Not that there was much wrong with the MY05, but it’s refinements to the Driver Control Centre Diff (DCCD) and the addition of a torsen front diff that’s done it – and the change in the standard drive balance from 35:65 front-to-rear to 41:59. Understeer? Not now.
Stand on the throttle and it pulls you tighter into the apex in contravention of all traditional rules of driving. And common sense. You can feel the diffs – especially the front one – working to counteract the chassis’ natural tendencies and it all works phenomenally well in low- to medium-speed corners.
It’s a bit bizarre, and you get a much harder turn-in bite if you give it some spring back, turn, then stand on the throttle. On the semi-slick Potenzas it makes a huge difference, especially at the back end of long corners. Get used to that little quirk, though, and it’s as easy as pie to drive at almost its outer limits, and everything about it has been designed to feed you confidence.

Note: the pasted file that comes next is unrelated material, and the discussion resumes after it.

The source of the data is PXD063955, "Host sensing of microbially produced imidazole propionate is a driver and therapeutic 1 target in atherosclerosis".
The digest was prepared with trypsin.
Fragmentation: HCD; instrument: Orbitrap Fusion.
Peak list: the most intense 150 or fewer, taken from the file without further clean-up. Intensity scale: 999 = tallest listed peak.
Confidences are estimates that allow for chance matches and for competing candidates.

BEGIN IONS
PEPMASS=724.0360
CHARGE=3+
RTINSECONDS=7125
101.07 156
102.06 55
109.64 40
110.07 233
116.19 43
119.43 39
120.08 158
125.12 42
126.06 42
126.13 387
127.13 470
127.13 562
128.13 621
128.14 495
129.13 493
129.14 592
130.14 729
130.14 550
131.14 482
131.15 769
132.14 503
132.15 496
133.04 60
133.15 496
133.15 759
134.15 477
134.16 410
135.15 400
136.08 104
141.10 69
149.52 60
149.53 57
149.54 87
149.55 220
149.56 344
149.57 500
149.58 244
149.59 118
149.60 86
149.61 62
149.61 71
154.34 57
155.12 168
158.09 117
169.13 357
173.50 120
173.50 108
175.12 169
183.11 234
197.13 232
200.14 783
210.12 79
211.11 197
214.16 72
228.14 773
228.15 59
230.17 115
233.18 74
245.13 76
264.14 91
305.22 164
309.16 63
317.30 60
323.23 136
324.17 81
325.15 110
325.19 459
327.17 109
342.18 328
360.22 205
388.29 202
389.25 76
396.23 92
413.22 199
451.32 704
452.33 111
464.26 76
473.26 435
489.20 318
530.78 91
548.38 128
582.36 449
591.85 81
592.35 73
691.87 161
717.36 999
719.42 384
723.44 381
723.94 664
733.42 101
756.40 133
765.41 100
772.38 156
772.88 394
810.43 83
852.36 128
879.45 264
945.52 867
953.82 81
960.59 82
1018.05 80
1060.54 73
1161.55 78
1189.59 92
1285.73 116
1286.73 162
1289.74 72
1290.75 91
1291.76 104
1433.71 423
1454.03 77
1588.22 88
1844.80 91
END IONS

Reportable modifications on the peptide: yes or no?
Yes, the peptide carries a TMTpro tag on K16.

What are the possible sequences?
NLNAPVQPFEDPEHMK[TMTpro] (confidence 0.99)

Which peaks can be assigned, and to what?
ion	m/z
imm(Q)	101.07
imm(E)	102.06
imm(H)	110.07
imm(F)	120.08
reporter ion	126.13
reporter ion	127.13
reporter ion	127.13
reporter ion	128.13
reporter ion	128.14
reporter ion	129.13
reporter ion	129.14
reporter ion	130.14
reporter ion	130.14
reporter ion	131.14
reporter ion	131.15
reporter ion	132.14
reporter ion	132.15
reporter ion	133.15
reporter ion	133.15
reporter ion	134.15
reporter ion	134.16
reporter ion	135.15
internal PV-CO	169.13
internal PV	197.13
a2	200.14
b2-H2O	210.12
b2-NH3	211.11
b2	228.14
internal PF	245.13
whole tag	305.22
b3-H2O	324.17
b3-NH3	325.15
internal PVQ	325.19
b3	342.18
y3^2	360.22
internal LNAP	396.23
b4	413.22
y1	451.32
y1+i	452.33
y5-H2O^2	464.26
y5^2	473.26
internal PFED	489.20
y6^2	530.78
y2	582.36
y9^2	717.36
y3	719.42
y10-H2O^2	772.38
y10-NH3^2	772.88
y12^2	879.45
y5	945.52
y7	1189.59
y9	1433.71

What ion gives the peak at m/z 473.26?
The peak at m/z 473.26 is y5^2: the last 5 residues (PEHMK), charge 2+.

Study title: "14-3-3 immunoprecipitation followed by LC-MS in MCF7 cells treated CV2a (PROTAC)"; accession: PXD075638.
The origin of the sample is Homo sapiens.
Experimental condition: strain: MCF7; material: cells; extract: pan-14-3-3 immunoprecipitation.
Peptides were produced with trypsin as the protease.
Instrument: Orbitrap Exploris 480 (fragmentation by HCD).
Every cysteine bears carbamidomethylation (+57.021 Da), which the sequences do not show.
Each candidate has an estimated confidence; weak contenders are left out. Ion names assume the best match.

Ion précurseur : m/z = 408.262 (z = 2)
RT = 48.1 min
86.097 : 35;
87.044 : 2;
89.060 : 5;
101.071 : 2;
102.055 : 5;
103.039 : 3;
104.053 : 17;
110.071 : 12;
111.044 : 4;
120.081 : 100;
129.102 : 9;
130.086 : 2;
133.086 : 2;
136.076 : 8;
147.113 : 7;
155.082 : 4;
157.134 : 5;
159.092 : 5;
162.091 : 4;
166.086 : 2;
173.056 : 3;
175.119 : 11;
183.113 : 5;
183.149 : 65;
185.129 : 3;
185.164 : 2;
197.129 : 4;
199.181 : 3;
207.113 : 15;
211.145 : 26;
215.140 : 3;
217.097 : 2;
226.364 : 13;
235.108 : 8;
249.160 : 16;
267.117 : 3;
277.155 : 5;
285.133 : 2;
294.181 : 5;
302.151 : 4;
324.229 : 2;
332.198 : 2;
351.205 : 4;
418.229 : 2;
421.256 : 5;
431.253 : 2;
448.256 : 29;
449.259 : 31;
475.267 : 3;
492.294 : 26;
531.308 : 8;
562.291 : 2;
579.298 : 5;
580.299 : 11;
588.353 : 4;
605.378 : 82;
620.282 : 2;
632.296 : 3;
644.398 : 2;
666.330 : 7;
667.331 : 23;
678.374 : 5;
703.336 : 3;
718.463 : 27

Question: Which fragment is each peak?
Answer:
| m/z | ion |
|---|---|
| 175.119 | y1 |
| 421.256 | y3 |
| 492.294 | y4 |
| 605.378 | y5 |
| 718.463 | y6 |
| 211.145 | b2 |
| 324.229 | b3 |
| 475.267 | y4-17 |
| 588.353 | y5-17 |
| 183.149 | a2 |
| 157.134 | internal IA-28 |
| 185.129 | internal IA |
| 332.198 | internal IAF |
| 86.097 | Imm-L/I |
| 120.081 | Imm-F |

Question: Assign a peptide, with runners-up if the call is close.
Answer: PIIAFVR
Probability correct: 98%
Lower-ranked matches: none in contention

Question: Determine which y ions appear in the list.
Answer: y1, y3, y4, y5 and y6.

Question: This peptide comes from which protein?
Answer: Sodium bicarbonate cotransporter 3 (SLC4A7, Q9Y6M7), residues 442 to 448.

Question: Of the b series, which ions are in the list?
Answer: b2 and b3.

You can’t get into big oversteer or understeer slides, but you can have little versions of either, depending on your preference. You still feel like you sit above the roll centre (the STi has 5mm more ground clearance than stock Imprezas), and the whole car feels a lot heavier and more rigid than its weight suggests.
That confidence feed probably starts with the steering and the brakes. The steering weight is just about perfectly matched to the grip levels everywhere – though the rack could be quicker for higher-speed corners, and it can develop a fearful rack rattle when it’s absolutely out of grip on a long corner.
The brakes are superb. They have zero pedal travel before the pads bite the rotors and the pedal stays high and solid and consistent, and the ABS doesn’t interfere until it’s all getting very desperate. There’s not a lot of modulation or feel in the pedal, but there’s consistency and, to most drivers, that’ll be enough.